There are many reasons why student athletes and families crave the opportunity to earn a college sports scholarship. The prestige, desire to keep playing a sport at a high level, the fun, the scholarship dollars,the ability to get in a school where you might not be accepted without sports, and dozens of other reasons. Most families are focused on the immediate returns on a sports scholarship, however the benefits can be much longer lasting.
Former WNBA player Val Whiting recently sat down with Microsoft executive Lisa Brummel to talk about the advantages athletes have in the business world.
It is no coincidence that more than 80 percent of the female executives at Fortune 500 companies described themselves as former athletes.
Companies seek employees who can stand out in pressure situations, demonstrate leadership, and react positively to the instruction of superiors.
Lisa Brummel displays these qualities as senior vice president of human resources for Microsoft.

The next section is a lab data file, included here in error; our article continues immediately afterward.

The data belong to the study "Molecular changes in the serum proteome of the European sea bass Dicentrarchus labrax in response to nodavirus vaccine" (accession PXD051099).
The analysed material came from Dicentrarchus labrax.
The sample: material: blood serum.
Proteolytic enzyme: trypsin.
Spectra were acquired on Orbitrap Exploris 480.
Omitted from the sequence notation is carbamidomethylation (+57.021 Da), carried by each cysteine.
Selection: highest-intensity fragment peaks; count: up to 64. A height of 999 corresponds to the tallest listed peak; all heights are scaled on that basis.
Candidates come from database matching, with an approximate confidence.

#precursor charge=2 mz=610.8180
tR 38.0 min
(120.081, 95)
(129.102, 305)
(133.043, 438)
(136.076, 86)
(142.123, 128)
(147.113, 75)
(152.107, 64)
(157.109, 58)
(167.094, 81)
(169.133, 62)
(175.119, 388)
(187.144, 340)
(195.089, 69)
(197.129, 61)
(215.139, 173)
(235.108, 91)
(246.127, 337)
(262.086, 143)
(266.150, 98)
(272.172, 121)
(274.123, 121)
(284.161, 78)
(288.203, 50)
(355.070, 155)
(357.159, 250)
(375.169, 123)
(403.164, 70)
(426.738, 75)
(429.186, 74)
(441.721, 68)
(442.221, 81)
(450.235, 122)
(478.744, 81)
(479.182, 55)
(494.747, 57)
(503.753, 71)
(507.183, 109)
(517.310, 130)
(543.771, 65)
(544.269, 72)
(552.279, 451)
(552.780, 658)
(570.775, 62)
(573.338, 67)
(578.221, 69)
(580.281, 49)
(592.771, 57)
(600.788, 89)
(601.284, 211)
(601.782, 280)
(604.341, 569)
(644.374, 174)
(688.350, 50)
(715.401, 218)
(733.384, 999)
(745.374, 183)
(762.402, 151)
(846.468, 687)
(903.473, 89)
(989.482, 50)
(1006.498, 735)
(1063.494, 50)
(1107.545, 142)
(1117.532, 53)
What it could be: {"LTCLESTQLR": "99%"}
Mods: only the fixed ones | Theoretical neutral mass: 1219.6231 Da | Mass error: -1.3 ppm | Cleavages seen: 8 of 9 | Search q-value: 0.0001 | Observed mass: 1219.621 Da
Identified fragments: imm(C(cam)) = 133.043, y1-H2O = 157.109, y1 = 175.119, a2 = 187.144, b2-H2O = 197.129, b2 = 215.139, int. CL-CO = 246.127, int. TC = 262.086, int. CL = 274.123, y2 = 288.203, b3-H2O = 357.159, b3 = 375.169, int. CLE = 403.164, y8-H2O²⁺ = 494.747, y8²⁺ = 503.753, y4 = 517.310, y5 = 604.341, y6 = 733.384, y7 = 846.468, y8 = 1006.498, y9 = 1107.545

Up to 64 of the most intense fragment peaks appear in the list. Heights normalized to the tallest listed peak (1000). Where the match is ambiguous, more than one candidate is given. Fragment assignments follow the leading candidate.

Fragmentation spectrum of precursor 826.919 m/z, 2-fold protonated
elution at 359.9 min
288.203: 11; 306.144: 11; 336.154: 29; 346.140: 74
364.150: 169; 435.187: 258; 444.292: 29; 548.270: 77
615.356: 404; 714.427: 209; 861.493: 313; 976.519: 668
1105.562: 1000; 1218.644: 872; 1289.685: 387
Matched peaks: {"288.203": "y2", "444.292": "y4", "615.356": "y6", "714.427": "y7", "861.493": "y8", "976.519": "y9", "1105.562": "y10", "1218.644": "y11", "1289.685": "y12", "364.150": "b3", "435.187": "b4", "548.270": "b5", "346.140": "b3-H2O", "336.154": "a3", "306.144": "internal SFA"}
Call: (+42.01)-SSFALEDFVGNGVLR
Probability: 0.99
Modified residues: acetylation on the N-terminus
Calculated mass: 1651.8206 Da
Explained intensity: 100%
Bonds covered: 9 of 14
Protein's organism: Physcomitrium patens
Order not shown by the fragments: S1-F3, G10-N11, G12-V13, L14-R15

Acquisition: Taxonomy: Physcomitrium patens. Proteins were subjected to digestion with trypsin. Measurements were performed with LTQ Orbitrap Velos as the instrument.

“The single biggest asset I have is not my education, not my experience, but my athletic background,” Brummel said in a phone interview.
“If you look, you will find people doing well in business and who were also athletes. You need stamina and pacing in corporate America, having the stamina to be able to perform.”
Brummel often asks managers to look for athletes when hiring.
“Athletes in companies are universally respected as high performers,” Brummel said. “Playing on a team, the understanding of team dynamics and roles, knowing when to step up or when to let someone else step up, and collaboration – if you come from team sports, you know these things already.”
Its clear that athletes enjoy a wide variety of advantages in college, but it is the longer lasting benefits that truly set athletes apart.